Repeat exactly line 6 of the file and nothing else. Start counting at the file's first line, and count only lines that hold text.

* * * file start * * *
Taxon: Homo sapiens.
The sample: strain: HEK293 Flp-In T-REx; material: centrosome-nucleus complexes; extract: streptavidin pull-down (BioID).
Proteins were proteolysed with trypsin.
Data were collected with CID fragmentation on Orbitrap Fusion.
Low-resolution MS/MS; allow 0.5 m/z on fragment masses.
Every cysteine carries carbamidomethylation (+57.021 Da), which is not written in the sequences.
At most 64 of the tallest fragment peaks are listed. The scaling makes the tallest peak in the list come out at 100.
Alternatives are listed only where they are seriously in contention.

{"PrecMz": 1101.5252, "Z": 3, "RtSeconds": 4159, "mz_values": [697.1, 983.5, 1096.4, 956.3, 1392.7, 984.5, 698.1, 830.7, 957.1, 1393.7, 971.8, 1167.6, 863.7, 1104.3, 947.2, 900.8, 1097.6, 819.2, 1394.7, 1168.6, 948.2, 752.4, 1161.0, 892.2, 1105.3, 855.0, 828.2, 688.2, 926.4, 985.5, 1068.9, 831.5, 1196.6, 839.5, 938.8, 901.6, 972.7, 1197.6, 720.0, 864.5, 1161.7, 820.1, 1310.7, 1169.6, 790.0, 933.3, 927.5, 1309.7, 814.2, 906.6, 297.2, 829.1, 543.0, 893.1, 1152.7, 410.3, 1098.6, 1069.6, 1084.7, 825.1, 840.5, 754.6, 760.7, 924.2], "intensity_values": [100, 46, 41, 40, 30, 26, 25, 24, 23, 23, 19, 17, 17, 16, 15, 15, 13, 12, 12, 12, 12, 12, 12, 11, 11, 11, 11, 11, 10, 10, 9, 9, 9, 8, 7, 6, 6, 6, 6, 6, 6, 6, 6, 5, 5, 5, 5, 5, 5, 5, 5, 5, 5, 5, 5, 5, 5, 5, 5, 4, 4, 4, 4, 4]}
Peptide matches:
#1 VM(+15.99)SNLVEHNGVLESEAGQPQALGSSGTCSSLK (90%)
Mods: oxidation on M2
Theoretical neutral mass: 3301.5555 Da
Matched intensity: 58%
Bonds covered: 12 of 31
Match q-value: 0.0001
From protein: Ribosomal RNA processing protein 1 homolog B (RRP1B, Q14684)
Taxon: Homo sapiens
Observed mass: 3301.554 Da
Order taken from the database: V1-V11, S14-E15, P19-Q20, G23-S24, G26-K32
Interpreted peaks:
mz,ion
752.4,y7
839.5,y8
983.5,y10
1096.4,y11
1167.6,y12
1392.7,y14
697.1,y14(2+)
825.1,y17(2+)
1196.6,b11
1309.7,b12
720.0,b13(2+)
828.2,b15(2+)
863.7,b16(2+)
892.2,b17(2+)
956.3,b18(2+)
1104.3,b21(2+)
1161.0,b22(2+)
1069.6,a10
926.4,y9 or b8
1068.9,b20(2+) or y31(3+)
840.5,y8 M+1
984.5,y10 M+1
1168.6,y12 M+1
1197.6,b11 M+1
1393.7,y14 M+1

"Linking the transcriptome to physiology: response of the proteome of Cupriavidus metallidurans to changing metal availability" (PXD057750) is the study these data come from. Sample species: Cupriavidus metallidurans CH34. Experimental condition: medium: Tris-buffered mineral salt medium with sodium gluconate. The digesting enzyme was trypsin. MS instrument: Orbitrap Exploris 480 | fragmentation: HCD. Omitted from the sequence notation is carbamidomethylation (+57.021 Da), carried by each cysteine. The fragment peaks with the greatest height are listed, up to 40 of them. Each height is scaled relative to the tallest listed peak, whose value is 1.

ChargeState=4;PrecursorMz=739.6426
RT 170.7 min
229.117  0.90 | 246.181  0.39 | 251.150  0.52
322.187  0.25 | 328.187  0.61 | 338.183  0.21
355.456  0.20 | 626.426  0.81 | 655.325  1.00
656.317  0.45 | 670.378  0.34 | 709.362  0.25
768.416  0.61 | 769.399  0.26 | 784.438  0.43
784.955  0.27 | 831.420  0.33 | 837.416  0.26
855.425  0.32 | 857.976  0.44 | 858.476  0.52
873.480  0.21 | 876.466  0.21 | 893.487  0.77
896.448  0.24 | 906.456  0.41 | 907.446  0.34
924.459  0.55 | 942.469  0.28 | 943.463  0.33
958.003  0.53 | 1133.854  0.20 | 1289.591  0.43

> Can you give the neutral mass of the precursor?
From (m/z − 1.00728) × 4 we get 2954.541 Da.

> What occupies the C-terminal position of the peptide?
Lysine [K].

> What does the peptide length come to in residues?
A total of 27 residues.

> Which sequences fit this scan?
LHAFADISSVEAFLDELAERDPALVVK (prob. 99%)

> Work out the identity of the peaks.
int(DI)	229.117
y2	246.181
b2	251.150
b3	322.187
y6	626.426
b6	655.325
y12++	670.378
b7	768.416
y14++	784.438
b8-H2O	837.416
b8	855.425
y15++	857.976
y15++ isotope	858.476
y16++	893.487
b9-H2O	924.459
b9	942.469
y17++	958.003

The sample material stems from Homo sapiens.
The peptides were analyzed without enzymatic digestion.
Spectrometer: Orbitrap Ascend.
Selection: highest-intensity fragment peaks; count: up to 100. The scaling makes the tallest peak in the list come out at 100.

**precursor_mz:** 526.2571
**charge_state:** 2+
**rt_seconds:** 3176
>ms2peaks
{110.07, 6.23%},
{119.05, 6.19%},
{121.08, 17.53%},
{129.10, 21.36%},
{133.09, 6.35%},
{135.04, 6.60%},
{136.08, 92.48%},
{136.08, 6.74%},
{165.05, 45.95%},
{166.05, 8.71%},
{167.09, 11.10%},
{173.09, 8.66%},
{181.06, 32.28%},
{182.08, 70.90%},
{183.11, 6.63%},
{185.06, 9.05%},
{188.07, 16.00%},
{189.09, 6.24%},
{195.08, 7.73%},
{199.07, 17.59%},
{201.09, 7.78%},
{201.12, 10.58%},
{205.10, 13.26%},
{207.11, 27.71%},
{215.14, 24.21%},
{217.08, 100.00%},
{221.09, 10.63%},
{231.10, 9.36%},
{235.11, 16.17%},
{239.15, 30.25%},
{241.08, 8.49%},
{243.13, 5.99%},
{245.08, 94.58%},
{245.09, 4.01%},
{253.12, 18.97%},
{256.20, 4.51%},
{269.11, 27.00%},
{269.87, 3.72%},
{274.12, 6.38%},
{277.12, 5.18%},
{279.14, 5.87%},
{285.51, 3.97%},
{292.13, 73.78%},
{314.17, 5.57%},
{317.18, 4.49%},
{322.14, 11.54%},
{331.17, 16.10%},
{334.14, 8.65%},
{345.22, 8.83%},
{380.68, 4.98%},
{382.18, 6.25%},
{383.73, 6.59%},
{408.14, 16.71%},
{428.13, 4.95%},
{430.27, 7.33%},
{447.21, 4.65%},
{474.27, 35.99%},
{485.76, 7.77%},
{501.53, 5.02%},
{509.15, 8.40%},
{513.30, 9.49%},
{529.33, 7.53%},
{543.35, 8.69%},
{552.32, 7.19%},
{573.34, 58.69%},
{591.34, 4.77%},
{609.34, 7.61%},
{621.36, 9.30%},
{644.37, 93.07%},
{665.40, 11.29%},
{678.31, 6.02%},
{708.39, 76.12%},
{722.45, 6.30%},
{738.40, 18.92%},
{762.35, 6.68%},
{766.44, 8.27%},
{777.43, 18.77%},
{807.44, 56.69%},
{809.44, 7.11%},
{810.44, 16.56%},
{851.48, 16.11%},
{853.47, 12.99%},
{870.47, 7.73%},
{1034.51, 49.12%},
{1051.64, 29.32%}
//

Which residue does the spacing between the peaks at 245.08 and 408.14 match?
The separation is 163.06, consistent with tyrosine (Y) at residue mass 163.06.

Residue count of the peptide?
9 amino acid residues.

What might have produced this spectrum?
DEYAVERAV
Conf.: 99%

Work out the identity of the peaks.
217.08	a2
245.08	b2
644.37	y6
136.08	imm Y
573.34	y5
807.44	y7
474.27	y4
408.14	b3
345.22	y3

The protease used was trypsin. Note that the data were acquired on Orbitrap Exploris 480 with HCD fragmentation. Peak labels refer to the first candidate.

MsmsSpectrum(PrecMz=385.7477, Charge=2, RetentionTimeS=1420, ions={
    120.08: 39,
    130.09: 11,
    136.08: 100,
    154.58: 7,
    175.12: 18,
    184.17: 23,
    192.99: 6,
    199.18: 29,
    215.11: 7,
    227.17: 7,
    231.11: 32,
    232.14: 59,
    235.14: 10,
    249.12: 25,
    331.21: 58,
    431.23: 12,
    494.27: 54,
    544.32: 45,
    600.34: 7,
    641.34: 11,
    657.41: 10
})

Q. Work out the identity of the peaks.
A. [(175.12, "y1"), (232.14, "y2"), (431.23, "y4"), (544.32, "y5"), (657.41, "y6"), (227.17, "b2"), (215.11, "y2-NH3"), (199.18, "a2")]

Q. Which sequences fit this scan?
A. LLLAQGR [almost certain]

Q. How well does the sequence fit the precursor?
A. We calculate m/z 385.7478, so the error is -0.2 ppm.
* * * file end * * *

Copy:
Every cysteine carries carbamidomethylation (+57.021 Da), which is not written in the sequences.